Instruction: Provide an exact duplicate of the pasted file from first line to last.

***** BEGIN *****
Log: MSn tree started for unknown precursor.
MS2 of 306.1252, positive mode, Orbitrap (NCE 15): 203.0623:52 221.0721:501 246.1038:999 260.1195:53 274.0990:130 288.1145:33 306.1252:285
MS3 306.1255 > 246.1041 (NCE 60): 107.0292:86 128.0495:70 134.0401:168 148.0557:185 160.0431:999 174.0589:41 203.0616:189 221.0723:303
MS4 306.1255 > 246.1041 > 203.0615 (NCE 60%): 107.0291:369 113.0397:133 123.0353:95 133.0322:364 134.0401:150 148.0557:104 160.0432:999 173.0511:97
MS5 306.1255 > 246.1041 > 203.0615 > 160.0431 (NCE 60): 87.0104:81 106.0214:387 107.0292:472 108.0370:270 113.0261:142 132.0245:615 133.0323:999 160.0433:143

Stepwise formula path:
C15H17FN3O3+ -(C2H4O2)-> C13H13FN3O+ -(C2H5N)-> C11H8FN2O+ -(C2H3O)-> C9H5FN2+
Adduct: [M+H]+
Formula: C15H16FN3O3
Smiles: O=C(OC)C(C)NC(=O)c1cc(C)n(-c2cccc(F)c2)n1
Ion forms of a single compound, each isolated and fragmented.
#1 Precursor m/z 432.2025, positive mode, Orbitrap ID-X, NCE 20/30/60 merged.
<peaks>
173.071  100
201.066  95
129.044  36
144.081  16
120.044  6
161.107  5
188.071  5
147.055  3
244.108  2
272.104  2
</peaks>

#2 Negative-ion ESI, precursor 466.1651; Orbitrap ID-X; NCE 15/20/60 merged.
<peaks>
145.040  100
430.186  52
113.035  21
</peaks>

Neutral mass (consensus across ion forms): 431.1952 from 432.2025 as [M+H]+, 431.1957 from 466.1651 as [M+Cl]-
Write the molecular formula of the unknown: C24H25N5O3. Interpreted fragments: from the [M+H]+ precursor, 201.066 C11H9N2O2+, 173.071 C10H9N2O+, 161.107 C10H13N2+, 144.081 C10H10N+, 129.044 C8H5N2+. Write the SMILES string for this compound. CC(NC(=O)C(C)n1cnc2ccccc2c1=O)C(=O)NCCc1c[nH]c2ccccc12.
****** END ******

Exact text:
Log: MSn tree started for unknown precursor.
MS2 of 306.1252, positive mode, Orbitrap (NCE 15): 203.0623:52 221.0721:501 246.1038:999 260.1195:53 274.0990:130 288.1145:33 306.1252:285
MS3 306.1255 > 246.1041 (NCE 60): 107.0292:86 128.0495:70 134.0401:168 148.0557:185 160.0431:999 174.0589:41 203.0616:189 221.0723:303
MS4 306.1255 > 246.1041 > 203.0615 (NCE 60%): 107.0291:369 113.0397:133 123.0353:95 133.0322:364 134.0401:150 148.0557:104 160.0432:999 173.0511:97
MS5 306.1255 > 246.1041 > 203.0615 > 160.0431 (NCE 60): 87.0104:81 106.0214:387 107.0292:472 108.0370:270 113.0261:142 132.0245:615 133.0323:999 160.0433:143

Stepwise formula path:
C15H17FN3O3+ -(C2H4O2)-> C13H13FN3O+ -(C2H5N)-> C11H8FN2O+ -(C2H3O)-> C9H5FN2+
Adduct: [M+H]+
Formula: C15H16FN3O3
Smiles: O=C(OC)C(C)NC(=O)c1cc(C)n(-c2cccc(F)c2)n1
Ion forms of a single compound, each isolated and fragmented.
#1 Precursor m/z 432.2025, positive mode, Orbitrap ID-X, NCE 20/30/60 merged.
<peaks>
173.071  100
201.066  95
129.044  36
144.081  16
120.044  6
161.107  5
188.071  5
147.055  3
244.108  2
272.104  2
</peaks>

#2 Negative-ion ESI, precursor 466.1651; Orbitrap ID-X; NCE 15/20/60 merged.
<peaks>
145.040  100
430.186  52
113.035  21
</peaks>

Neutral mass (consensus across ion forms): 431.1952 from 432.2025 as [M+H]+, 431.1957 from 466.1651 as [M+Cl]-
Write the molecular formula of the unknown: C24H25N5O3. Interpreted fragments: from the [M+H]+ precursor, 201.066 C11H9N2O2+, 173.071 C10H9N2O+, 161.107 C10H13N2+, 144.081 C10H10N+, 129.044 C8H5N2+. Write the SMILES string for this compound. CC(NC(=O)C(C)n1cnc2ccccc2c1=O)C(=O)NCCc1c[nH]c2ccccc12.